Shooting stable video of sailing from a moving boat has always been a near impossible task. Brushless motor gimbal stabilising rigs have become ubiquitous over the last two years or so. They have gotten to the point where they’re cheap enough and light enough that they are changing the way video of fast moving boats will be shot.
Here is the story of how this…………………. evolved into this.
Starting with a DJI Osmo+ rig straight from the box the first immediately obvious problem was that I couldn’t easily read the iPhone screen to see the settings or to adjust focus while bouncing around on a small chase boat in bright sunlight.
The iPhone doesn’t need to be on the handle attachment, the camera and phone communicate by WiFi.
So my solution, add an SLR Video Loupe to the iPhone and bring the whole thing up to my eye.
I accomplished this by designing and 3D printing a mount that would hold the loupe the correct distance from my iPhone screen with a slot for the phone to slide into and a GoPro compatible mounting point so that GoPro brackets and mounts could be used to attach the viewer rig to a helmet.
Next issue to overcome was the bounce and vibrations the hand held camera footage was suffering from at speeds around 30 – 40 knots in even slight seas.
The gimbal/camera and handle are able to be separated so that pole extensions and other accessories can be added in between. I bought one of DJI’s Z axis accessories without properly reading the small print. “Not for extreme sports use” The Z axis would crash into its end stops in even a slight chop. I guess it was only intended as a means to take out the bounce from walking with the camera.
Adding an oil filled shock absorber from a radio controlled model car fixed that.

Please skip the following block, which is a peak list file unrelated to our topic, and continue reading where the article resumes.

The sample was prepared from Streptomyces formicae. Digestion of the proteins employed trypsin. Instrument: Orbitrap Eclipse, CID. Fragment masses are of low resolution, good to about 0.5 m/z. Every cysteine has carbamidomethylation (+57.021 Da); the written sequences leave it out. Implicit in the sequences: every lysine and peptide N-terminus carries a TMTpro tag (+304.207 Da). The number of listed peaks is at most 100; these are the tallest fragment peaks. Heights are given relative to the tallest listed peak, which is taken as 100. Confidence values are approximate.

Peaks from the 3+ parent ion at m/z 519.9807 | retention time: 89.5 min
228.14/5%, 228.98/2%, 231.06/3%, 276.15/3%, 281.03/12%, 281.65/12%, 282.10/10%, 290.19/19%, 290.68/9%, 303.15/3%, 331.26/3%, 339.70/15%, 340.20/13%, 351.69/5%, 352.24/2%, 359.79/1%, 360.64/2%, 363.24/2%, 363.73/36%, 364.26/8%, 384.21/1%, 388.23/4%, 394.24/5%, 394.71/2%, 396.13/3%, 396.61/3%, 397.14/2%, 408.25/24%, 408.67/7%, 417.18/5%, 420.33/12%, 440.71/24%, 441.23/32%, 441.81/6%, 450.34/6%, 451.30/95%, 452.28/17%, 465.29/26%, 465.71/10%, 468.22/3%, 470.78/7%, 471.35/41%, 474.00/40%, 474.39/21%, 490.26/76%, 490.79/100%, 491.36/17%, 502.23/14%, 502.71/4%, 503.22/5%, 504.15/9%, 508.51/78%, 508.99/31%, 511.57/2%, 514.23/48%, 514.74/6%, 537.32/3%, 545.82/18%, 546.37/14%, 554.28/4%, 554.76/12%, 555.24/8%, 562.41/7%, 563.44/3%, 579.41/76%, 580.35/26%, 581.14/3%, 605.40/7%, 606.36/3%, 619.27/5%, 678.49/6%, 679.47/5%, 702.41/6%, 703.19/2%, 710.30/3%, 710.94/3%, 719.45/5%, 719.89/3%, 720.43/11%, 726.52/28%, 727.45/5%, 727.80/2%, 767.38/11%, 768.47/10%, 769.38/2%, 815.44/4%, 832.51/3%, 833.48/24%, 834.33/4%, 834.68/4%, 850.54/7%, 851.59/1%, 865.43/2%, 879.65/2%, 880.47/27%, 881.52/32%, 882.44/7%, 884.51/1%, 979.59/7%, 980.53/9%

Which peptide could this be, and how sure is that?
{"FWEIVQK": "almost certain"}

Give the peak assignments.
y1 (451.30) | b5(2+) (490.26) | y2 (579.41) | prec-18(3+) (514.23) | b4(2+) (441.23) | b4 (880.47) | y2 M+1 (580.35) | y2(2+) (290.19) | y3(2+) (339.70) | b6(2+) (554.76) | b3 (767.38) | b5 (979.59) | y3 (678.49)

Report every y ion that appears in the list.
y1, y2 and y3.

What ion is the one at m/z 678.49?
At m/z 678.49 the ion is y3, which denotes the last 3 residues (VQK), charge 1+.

Back to work. Now I’m getting excellent steady footage. Here is some footage made with the hand held Osmo+ at full zoom with dampened Z-axis extension.
However, trying to shoot out of the left side of the chase boat while holding on with my left hand meant I was getting all crossed up. Also shooting for extended periods resulted in a tired right arm.
The Osmo+ Camera is ‘steered’ by moving the handle in the direction you want the camera to go. Tilt or turn the handle and the electronics figure out what you’re trying to do and follows along (Most of the time). The clever sensors and stuff are in the gimbal end, not the handle so when I discovered there was a cable you could use to connect the gimbal to the handle an obvious solution was to mount the camera/gimbal assembly to the helmet as well. No tired arms, two hands to hold onto the boat (I hang the handle around my neck on a lanyard) and I can steer the gimbal by simply pointing my head in the direction I want the camera to go.
Initially I simply screwed the camera end of the cable to the top of my helmet and mounted the camera to that. Vibrations are back as an issue. Reintroduce the Z-axis contraption. Now it’s a little top heavy, windage is an issue and I’ve swapped sore shoulders for a sore neck.
What I really need is a beefed up version of the types of vibration reduction set ups common on many Drones. Base plate separated from camera by four rubber mounts. I tried a couple of different things but eventually settled on Squash balls. I added cross bracing with Bungy line as it was a bit wobbly.
Below is some sample footage alongside GoPro footage of the rig in action.
This was shot using the rig as it was one generation ago. I have since printed an L bracket to mount the gimbal in it’s horizontal mode as in the photo at the top of this page, rather than the standard vertical mode as can be seen in the above video.
There’s still obviously room for improvement. As we’re staying quite a distance away from the subject, the camera is at full zoom, including 2x digital zoom, so about the full frame equivalent of a 77mm lens.
About the Author
Chris Cameron is an Event / PR / Advertising photographer with a heavy lean toward boats and the people who use them, be it for work, sport or pleasure. For more of his work, check out his website and follow him on Instagram and Twitter. This article was also published here and shared with permission.